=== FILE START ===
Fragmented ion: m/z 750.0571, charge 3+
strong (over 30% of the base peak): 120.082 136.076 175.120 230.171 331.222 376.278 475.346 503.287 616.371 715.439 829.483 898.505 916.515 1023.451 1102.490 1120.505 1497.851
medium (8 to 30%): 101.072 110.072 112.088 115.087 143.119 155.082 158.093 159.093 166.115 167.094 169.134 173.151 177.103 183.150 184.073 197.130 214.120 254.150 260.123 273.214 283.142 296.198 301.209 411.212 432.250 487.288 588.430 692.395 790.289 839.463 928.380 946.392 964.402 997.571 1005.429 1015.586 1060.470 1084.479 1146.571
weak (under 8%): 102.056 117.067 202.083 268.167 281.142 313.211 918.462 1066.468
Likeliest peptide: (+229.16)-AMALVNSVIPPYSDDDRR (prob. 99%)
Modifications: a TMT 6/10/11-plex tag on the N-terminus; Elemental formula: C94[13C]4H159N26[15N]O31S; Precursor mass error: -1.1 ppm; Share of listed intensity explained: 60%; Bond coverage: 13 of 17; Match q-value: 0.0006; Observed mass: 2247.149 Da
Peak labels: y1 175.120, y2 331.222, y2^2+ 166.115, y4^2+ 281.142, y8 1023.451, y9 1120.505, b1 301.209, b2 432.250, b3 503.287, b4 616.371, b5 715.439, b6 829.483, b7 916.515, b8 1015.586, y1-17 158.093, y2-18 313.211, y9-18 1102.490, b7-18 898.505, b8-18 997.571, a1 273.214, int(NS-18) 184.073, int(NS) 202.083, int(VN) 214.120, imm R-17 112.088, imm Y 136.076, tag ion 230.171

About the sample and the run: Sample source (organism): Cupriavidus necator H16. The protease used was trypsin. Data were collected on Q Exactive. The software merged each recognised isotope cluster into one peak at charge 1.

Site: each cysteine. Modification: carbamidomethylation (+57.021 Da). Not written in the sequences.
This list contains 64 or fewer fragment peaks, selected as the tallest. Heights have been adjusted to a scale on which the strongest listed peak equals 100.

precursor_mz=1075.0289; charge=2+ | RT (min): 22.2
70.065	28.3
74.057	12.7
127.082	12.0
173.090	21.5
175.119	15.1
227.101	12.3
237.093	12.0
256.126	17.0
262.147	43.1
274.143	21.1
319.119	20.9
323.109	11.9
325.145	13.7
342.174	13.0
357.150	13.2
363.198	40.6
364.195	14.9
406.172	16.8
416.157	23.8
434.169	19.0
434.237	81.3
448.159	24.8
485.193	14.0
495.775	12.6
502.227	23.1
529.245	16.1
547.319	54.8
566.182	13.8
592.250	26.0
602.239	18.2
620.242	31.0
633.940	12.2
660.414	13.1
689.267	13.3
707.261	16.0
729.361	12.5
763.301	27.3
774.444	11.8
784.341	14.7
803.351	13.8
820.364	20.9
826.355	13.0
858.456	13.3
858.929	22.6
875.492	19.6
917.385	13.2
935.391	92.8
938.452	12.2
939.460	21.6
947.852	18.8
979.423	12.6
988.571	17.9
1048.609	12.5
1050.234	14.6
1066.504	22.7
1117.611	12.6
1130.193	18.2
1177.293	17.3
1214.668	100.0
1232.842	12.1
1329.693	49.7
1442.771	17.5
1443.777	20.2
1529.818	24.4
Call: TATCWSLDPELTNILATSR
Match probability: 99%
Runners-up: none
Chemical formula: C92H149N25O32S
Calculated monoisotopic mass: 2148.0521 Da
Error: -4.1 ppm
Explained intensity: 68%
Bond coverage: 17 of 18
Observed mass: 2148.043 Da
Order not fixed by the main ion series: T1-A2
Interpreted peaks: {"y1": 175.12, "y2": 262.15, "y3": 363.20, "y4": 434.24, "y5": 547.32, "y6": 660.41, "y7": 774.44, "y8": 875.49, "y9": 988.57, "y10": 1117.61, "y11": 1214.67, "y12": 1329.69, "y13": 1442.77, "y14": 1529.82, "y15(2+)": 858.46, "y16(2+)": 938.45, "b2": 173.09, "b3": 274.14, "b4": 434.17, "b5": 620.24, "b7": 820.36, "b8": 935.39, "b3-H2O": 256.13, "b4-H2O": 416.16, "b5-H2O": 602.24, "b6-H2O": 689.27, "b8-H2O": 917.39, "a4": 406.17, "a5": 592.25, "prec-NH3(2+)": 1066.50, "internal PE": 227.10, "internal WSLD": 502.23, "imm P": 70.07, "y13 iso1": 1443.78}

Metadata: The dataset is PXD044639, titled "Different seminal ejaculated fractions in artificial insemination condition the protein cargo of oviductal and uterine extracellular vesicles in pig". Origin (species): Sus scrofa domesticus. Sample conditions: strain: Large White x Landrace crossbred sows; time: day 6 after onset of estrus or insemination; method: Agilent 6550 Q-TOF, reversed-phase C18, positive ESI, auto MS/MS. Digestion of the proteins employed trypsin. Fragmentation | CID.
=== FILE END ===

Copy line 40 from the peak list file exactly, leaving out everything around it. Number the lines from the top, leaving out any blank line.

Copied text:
592.250	26.0